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2002 Jul 11 23:41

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Re: [vox] [OT] (really OT) question about ireland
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Re: [vox] [OT] (really OT) question about ireland

hi jim,

ok, that explains it.  two different states.  wierd that i never knew
that before.

begin Jim Long <james_howard_long@yahoo.com> 
> My understanding is that the whole island of Ireland was once a British
> colony.  Ireland was catholic and Britain [technically the United Kingdom]
> was mainly protestant.  But under British colonial rule (1600's to 1900's?),
> some protestant settlers moved from Britain to the island of Ireland.

i believe this was the war in which the (protestant) british nobility
invited the (protestant) dutch king william II of orange to invade and
take over from (catholic) james II of the house of stuart.

> Later
> Britain pulled out of all of Ireland except for the northeast corner (which
> is now the "state" of Northern Ireland -- part of the United Kingdom).

do you have any idea when this happened?  and why?  this was just before
a huge colonial expansion, and i'm curious why they'd pull out.  seems
like this was the time they'd be least likely to pull out.

thanks for clearing this up.  i had no idea the island of ireland was


> The
> Irish Republic (the rest of Ireland -- now an independent country consisting
> mostly of Catholics) would like the British "state" of Northern Ireland to
> become part of it (as would the Catholics living in the British "state" of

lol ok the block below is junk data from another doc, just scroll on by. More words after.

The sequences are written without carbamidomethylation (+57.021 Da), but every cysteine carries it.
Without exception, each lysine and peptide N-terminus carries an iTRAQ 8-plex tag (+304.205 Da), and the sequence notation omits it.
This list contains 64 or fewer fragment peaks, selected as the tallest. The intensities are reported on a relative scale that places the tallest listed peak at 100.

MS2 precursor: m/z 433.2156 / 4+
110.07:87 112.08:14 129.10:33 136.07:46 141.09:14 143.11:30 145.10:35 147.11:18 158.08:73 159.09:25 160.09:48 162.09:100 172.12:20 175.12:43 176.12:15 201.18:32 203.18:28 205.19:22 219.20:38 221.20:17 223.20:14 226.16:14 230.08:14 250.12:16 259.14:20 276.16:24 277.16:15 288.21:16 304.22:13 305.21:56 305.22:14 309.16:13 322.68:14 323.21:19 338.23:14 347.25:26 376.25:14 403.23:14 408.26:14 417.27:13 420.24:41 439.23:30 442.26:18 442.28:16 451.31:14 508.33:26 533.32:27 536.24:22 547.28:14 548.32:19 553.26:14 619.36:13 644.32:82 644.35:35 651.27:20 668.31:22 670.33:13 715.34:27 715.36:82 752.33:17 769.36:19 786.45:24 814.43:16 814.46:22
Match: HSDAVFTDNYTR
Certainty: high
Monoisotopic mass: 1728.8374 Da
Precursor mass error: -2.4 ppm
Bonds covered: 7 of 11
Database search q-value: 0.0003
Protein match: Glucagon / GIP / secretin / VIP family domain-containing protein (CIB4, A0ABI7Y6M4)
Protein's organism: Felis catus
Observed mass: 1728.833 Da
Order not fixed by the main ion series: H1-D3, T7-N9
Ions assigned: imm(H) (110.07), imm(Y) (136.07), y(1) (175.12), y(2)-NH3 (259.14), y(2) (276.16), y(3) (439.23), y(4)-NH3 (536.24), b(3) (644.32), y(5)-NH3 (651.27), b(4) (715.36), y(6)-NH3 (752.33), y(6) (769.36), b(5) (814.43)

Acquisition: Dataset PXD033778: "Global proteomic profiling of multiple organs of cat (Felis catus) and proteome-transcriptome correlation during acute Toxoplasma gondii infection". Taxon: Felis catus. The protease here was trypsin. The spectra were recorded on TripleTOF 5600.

> Northern Ireland).  But the Protestants living in Northern Ireland want to
> remain loyal to Britain (hence the term "loyalist") since most of their
> cultural ties are to Britain -- so they burn the Irish flag (the flag of the
> Irish Republic) to show they don't want to be part of that country.
> Jim
> -----Original Message-----
> From: vox-admin@lists.lugod.org [mailto:vox-admin@lists.lugod.org]On
> Behalf Of Peter Jay Salzman
> Sent: Thursday, July 11, 2002 9:38 PM
> To: Linux User Group of Davis
> Subject: [vox] [OT] (really OT) question about ireland
> i understand why the irish catholics like king james II and why the
> irish protestants like king william of orange.  but i was reading a news
> article and came across a paragraph which i don't understand:
>    At bonfires all over Belfast ushering in Friday's anniversary, huge
>    [irish protestant] cheers went up as the flames tore into Irish
>    tricolor flags and other symbols of Catholic nationalists who want to
>    unite the province with the Irish Republic to the south.
> never mind the fact that it seems strange that irish protestants would
> burn the irish flag, whether they're loyalist or not...
> unite?  unite with what?
> this seems to say that the island just west of england is two countries:
> north ireland (where the protestant/loyalist/orangemen bonfires were
> lit) and south ireland.
> i was under the impression that the whole thing was the same country and
> part of the united kingdom.  that paragraph sounds like this is wrong.
> what's the scoop?   if they're separate countries and one of them isn't
> part of the UK, what happened?  AFAIK, william III soundly defeated
> james II and won control over england and its territories.
> totally confused,
> pete
> --
> GPG Fingerprint: B9F1 6CF3 47C4 7CD8 D33E  70A9 A3B9 1945 67EA 951D
> _______________________________________________
> vox mailing list
> vox@lists.lugod.org
> http://lists.lugod.org/mailman/listinfo/vox
> _______________________________________________
> vox mailing list
> vox@lists.lugod.org
> http://lists.lugod.org/mailman/listinfo/vox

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